Your post reminds me of the antique mixing bowl on my frig that is filled with old cookie cutters. (I ADORE tradition and the magic of cookies!) The cutters represent a pattern of successful writing to me. First, find something appealing (a topic/format of writing or a well-liked recipe). Next, create your own version (write your book using your own style/bake and decorate with your own special blend of ingredients and decorations). Last, see what is a hit. Follow through by creating more of the same. Your readers (or cookie-eaters) will come back for more and a tradition is born.

  2. What a wonderful memory, and it was great foresight that you asked your great-aunt Zella for the recipe.

    My mother-in-law recently passed away, and the secret of her turkey stuffing went with her. My wife spent a few desperate days trying to recreate the flavor, but not knowing what spice was used, and having to guess proportions – it was difficult. She came fairly close in the end, and with triumph gave it to her sister-in-law, who had planned a Thanksgiving feast ‘just like Mama Jean would have done it’.

    But in the end sister-in-law changed her mind, and they had pizza.

    We don’t have Christmas traditions at our house, but in a home where people are outnumbered by dogs 13 to 1, this may not be surprising.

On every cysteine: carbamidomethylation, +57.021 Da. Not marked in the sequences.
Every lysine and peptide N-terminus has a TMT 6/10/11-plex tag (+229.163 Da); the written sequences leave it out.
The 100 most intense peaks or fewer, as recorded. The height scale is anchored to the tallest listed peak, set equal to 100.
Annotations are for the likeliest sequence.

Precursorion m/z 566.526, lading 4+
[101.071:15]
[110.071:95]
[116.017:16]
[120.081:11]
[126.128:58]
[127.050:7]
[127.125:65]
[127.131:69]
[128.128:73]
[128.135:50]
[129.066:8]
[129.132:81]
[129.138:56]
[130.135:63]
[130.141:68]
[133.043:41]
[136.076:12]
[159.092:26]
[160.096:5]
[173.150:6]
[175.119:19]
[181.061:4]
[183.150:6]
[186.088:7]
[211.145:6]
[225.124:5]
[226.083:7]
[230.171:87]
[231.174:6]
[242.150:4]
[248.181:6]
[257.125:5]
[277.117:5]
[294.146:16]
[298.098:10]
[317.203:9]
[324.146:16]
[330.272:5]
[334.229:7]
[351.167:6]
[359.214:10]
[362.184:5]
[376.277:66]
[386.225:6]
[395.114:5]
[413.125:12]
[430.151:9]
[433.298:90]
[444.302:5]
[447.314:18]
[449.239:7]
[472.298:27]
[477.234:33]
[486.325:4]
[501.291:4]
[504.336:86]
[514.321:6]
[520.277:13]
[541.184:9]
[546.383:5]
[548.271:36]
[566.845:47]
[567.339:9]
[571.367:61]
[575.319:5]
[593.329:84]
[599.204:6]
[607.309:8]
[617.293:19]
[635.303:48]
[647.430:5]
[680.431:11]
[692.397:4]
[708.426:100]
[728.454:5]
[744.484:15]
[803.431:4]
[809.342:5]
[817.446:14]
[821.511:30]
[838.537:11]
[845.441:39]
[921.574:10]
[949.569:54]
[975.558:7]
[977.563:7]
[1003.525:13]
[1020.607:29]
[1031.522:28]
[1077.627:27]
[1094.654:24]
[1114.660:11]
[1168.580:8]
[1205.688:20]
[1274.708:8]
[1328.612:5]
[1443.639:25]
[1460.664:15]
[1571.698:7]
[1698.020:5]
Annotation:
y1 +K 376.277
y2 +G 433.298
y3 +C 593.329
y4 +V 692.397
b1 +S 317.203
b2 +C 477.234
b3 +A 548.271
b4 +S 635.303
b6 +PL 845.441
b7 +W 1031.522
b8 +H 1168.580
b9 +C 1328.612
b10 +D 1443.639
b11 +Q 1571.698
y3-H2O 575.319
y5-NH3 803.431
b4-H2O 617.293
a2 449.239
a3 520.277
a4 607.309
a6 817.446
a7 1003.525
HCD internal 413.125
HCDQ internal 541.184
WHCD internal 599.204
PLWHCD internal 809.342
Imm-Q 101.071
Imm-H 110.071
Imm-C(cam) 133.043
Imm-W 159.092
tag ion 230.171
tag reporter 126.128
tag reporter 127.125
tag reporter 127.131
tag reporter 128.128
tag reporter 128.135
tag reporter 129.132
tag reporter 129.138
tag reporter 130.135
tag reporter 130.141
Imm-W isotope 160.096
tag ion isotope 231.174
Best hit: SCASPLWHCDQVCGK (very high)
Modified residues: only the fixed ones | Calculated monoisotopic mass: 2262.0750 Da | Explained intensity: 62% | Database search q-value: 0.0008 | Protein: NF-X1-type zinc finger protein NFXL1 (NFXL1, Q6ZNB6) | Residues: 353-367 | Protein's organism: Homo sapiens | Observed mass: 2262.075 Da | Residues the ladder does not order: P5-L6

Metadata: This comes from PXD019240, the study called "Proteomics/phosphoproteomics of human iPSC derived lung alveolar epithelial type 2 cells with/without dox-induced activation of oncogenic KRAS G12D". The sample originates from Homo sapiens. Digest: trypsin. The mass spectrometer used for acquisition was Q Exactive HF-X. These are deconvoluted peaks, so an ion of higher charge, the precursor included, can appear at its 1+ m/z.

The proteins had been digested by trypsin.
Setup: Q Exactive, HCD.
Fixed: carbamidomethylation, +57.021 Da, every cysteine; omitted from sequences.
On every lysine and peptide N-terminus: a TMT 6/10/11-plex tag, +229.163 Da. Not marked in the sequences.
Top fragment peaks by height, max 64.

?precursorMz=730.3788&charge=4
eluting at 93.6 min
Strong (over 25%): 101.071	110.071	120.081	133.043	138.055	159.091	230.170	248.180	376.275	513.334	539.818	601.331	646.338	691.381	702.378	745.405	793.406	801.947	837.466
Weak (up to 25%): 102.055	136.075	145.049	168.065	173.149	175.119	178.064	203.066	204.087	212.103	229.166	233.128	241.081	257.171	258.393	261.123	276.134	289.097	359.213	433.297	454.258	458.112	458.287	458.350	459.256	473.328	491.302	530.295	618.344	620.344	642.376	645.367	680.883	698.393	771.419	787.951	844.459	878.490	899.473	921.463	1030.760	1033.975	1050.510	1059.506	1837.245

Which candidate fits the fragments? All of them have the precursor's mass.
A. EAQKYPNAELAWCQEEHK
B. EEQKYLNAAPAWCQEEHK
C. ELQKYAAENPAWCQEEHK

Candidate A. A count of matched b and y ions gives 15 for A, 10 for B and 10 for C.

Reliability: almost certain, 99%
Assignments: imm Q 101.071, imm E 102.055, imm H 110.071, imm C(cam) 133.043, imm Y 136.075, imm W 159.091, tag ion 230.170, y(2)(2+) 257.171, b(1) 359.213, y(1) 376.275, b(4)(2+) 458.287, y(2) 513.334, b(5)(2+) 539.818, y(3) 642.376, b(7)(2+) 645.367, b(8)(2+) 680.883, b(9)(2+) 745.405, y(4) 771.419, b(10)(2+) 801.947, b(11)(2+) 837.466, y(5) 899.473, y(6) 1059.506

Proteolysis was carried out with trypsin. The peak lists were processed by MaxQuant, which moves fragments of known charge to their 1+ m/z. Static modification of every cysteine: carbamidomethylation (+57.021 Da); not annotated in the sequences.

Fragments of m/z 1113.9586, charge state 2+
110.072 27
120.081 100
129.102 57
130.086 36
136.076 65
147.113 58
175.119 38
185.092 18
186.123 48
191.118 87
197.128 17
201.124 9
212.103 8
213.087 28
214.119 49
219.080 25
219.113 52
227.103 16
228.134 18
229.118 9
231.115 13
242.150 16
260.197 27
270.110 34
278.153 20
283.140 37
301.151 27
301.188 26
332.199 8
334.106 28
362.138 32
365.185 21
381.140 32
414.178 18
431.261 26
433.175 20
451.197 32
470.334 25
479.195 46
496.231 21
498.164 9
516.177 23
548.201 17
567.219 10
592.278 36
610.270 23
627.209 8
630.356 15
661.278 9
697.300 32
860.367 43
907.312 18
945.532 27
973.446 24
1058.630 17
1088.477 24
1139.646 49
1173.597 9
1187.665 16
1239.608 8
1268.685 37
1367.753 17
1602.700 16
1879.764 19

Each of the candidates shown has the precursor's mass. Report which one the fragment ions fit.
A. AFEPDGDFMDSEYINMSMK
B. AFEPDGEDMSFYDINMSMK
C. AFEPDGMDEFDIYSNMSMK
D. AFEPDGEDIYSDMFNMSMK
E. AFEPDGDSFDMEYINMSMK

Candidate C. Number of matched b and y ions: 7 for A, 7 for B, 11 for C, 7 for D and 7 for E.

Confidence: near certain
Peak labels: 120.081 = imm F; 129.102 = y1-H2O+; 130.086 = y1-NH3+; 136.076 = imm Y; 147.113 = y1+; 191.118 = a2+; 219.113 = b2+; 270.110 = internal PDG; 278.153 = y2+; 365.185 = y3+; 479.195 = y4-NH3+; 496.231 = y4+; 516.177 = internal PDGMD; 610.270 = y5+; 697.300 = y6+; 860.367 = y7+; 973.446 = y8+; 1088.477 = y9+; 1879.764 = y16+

I like to think of it as fulfilling a deeper Christmas tradition. There was no room ‘at the inn’ for these guys, and they faced a cold, lonely world. Our door will always be open.

    I’m lucky that I’ve been told specifically what people like about my writing, and why they want to see more – (please pardon the immodest tone that follows; I’m trying to summarize actual comments)

    Although I’m a man, I understand how women think and feel. I can write to that in a way that women find emotionally satisfying, and to a degree cathartic.

    At the same time, I don’t put off men. I give them the license to touch the hurts of the heart without emasculating them. (This, from a Marine who served in several wars – in combat.)

    • Andrew … I know on my grandparent’s dressing recipe, SAGE is critical. And quite a bit of it.

      And on my book … my husband told me it was too girly for him. His uncle didn’t care for it either … and even commented that if he had wanted to read Scripture, he would read his Bible. Ha! But my gruff, tough as a bear, worked on a railroad uncle read it … he called me after reading my book … I said, “It was kind of girly, wasn’t it?” He said, “No, it was Godly.” Melted my heart. He has read it over and over and keeps it locked in his safe every night. Precious. His pastor asked him if he’d like to donate it to the church library, and my uncle said, “No … you can donate yours … but my baby wrote in this book for me, and I’m keeping it!” What a keepsake to my heart!